Bill and Ted vs. Wayne and Garth

I recently re-watched Wayne’s World and it brought back a lot of fun memories. It got me thinking about another cinematic pair of rockers: Bill and Ted.

I was tempted to compare the two duos. After all, Bill and Ted and Wayne and Garth have a lot in common:

  • They are would-be rockers who film themselves in their parents’ garage/basement.
  • One has black hair and the other has blond hair.
  • They share a similar vernacular, including such phrases as, “Party on,” “Excellent,” No way,” and “Bogus.”
  • They date girls who are way out of their league (and/or century).
  • They each had two movies that end in chase scenes and some type of performance at the end.
  • In both duos, one actor went on to have a successful acting career (Keanu Reeves/Mike Myers) while the other fell into relative obscurity (Alex Winters/Dana Carvey).

But there is something about the very nature of these films that clearly differentiates them: the Bill and Ted movies are satires while Wayne’s World and its sequel are parodies.

Some might think that because of the shallow and stupid nature of the main characters, these films are completely silly and not worthy of any type of critical analysis. I beg to differ. I’ve already shown how Bill and Ted’s Excellent Adventure is an example of cinematic chiasmus. That, by itself, shows that there is at least something going on in this film just below surface.

Let’s dig deeper and see what we find about these films.

Bill and Ted’s Satire

Be excellent to each other and party on, dudes.Bill and Ted’s Excellent Adventure and Bill and Ted’s Bogus Journey are satires of the Chosen One story. Dune, Harry Potter, Kung Fu Panda, and The Matrix are just a handful of examples of films that follow the Chosen One story structure: A young man discovers he inherently possesses incredible powers and sets forth on a quest to make the world a better place.

The Bill and Ted movies play with this concept to an absurd (and awesome) degree. The rock ‘n roll music of a couple of dimwitted yet likable young men will eventually usher in an era of universal peace and harmony throughout the cosmos. That is hilarious. It’s not some mystical force or divine power that will save humanity, but two electric guitars.

Instead of having some kind of ancient prophecy that says they will pass their class, Bill and Ted get visited by themselves from a few hours into the future. They become their own prophets, telling themselves what they’re about to do. That is just perfect. There’s no book where their destinies are written. They get to write their own destiny.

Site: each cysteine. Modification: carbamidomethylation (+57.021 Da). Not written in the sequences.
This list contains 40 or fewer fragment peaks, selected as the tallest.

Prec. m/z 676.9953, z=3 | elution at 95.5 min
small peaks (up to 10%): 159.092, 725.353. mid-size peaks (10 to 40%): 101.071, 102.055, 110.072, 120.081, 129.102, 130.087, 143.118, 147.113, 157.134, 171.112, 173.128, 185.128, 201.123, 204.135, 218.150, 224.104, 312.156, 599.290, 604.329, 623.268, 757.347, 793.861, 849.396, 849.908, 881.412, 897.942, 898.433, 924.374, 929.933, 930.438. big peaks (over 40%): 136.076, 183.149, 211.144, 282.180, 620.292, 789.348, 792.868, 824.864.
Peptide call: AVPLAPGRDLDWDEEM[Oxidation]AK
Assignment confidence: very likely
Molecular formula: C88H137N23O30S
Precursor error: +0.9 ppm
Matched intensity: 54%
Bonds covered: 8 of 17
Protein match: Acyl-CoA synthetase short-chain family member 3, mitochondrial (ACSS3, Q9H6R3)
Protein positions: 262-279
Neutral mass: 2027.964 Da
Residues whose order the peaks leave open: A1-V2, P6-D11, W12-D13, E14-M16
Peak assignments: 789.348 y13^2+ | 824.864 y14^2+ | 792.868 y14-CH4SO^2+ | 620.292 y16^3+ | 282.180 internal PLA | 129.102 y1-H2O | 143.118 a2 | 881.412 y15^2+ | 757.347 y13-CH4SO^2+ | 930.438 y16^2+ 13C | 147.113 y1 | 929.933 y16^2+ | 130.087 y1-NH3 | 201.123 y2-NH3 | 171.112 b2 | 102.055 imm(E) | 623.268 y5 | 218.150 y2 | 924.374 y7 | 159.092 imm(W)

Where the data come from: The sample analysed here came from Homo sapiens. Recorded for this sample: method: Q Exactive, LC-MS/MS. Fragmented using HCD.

Of course, none of this would be possible if they hadn’t already succeeded so that the future society could build the time machine to allow them to pass their History class. But these movies handle paradoxes in very clever ways. Like the fact that Ted’s dad has been missing his keys for several days because it was Ted himself who stole them by going back in time and doing that later. And then the climax of Bill and Ted’s Bogus Journey has a few more tricks up its sleeve with how the heroes defeat the villain and get good enough to change the world with their music in just a few seconds.

I also love the tie-in to a classic Star Trek moment. At one point, Bill and Ted are watching an episode from the original series where Kirk fights a lizard-like alien on a desert planet. And immediately after that, they get put into a life-and-death situation of their own at the exact same spot where that episode of Star Trek was filmed. That comparison is brilliant because it suggests that Bill and Ted will somehow be scrappy enough to get out of that predicament and defeat their enemies while also suggesting that these two are about to “go where no man has gone before.” Indeed, they wind up doing both, but not in the way we expect. They suffer an undignified death and wander through the afterlife where they find people to help them fight their battles for them. So they do eventually triumph, like Kirk, but it’s in a completely unexpected and funny way.

Wayne’s World’s Parody

Wayne and Garth are not saviors, but they are content to point out plot holes.Wayne’s World and its sequel are parodies of parodies. I mean that not only are these films poking fun at other films, such as poorly dubbed kung-fu movies and silly romantic comedies, but they are also mocking the assumptions that films like those make. For example, Wayne and Garth frequently break the fourth wall to comment on situations that seem particularly contrived. Like when they mention how convenient it is that they just happen to talk to a security guard who knows detailed information about the location of a businessman, which becomes vitally important later.

The random cameo by Robert Patrick as the T-1000 from Terminator 2: Judgment Day is hilarious because it’s so unexpected. But the most amazing cameo comes in Wayne’s World 2. Not everything works as smoothly in that sequel, but it does have one absolutely brilliant scene. When Wayne is trying to find his girlfriend and stop her from marrying the wrong man, he desperately asks a mechanic for directions. And this is what happens:

Charlton Heston, ladies and gentlemen! The man imbues beauty and drama into every syllable he utters. They could have just surprised us with another unexpected cameo, but to recast the part in the middle of the scene adds a layer of hilarity that is nothing short of inspired. Heston has done many other memorable cameos, such as in True Lies and Hamlet (1996). But Wayne’s World 2 is probably my favorite.

It’s Party Time

Bill and Ted are basically messiahs. They even offer their own version of Jesus’ Golden Rule in the form of, “Be excellent to each other, and party on, dudes!” But they have fun with the whole concept of a savior. Their music is going to profoundly change humanity for the better… if they can only survive high school and attacks by killer robots from the future.

Wayne and Garth are not saviors, but they are content to point out plot holes and ridiculous aspects of films that we are expected to just ignore or accept.